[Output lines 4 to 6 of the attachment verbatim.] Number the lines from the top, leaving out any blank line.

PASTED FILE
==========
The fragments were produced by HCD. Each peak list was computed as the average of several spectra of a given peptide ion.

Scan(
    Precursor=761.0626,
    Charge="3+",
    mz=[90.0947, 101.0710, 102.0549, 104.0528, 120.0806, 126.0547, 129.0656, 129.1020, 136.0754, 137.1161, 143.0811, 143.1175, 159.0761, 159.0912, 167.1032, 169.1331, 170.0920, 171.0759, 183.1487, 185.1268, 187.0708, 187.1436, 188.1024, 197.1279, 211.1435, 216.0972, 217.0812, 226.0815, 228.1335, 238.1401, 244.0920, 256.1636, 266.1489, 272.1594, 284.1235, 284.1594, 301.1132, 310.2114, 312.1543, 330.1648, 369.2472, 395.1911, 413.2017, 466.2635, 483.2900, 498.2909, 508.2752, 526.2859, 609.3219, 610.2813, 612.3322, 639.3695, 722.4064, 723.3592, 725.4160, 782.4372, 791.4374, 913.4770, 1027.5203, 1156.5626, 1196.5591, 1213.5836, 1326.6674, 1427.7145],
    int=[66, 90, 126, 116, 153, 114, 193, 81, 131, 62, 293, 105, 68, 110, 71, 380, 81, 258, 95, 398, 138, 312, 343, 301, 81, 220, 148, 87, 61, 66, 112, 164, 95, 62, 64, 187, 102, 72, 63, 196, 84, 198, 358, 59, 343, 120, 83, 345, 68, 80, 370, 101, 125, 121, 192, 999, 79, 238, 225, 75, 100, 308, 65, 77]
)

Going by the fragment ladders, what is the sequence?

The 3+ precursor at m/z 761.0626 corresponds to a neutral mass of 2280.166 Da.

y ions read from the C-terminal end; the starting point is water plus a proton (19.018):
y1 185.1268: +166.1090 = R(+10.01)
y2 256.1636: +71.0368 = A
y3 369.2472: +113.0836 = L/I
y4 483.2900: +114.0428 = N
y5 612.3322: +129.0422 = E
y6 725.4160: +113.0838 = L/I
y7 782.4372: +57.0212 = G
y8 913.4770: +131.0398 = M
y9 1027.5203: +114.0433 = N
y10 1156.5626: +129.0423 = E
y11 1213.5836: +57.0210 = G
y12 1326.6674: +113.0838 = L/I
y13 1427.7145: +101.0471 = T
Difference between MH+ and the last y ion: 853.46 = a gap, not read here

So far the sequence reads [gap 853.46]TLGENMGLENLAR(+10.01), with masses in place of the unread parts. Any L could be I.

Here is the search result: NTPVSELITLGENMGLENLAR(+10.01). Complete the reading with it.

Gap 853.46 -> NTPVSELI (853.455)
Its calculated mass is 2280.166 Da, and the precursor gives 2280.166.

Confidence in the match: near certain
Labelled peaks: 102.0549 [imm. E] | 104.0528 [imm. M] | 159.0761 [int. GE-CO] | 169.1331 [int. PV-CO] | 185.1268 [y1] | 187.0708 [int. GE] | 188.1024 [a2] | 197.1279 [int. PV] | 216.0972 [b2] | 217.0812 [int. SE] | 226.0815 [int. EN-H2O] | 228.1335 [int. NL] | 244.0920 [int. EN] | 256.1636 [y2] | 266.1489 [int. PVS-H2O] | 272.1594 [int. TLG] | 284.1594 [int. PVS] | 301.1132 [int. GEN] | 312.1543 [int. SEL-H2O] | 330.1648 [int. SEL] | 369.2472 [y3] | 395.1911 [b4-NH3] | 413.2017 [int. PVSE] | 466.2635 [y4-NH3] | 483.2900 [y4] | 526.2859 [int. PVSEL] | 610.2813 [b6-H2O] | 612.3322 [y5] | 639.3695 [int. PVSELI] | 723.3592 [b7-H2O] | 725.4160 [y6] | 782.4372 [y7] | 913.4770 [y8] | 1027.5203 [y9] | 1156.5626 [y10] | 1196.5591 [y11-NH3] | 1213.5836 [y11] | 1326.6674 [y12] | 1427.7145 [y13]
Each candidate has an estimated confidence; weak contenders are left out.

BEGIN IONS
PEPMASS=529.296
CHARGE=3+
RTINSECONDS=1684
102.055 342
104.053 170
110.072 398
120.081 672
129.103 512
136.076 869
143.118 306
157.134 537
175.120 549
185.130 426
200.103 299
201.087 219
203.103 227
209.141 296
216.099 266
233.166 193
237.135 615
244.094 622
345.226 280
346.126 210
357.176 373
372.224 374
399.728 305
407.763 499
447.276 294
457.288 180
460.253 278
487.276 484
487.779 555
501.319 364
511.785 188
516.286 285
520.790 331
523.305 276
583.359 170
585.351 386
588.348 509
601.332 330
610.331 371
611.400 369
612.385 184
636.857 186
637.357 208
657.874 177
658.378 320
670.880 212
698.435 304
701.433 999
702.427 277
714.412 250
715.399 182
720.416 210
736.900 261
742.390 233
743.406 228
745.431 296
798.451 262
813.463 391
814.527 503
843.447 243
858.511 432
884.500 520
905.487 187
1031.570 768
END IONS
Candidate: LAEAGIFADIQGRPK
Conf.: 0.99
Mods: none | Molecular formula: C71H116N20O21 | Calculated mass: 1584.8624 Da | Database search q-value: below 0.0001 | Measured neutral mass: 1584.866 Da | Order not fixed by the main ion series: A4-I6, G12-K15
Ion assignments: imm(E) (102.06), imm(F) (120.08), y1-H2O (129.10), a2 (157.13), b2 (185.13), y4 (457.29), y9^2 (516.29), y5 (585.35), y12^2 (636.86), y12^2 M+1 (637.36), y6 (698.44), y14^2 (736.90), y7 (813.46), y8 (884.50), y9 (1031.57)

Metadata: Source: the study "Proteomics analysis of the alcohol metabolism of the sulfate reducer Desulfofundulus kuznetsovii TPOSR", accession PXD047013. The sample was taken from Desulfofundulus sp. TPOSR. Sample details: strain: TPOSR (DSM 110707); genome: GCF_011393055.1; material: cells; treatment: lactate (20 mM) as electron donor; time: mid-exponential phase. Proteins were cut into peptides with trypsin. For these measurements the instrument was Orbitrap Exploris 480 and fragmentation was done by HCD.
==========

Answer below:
    Charge="3+",
    mz=[90.0947, 101.0710, 102.0549, 104.0528, 120.0806, 126.0547, 129.0656, 129.1020, 136.0754, 137.1161, 143.0811, 143.1175, 159.0761, 159.0912, 167.1032, 169.1331, 170.0920, 171.0759, 183.1487, 185.1268, 187.0708, 187.1436, 188.1024, 197.1279, 211.1435, 216.0972, 217.0812, 226.0815, 228.1335, 238.1401, 244.0920, 256.1636, 266.1489, 272.1594, 284.1235, 284.1594, 301.1132, 310.2114, 312.1543, 330.1648, 369.2472, 395.1911, 413.2017, 466.2635, 483.2900, 498.2909, 508.2752, 526.2859, 609.3219, 610.2813, 612.3322, 639.3695, 722.4064, 723.3592, 725.4160, 782.4372, 791.4374, 913.4770, 1027.5203, 1156.5626, 1196.5591, 1213.5836, 1326.6674, 1427.7145],
    int=[66, 90, 126, 116, 153, 114, 193, 81, 131, 62, 293, 105, 68, 110, 71, 380, 81, 258, 95, 398, 138, 312, 343, 301, 81, 220, 148, 87, 61, 66, 112, 164, 95, 62, 64, 187, 102, 72, 63, 196, 84, 198, 358, 59, 343, 120, 83, 345, 68, 80, 370, 101, 125, 121, 192, 999, 79, 238, 225, 75, 100, 308, 65, 77]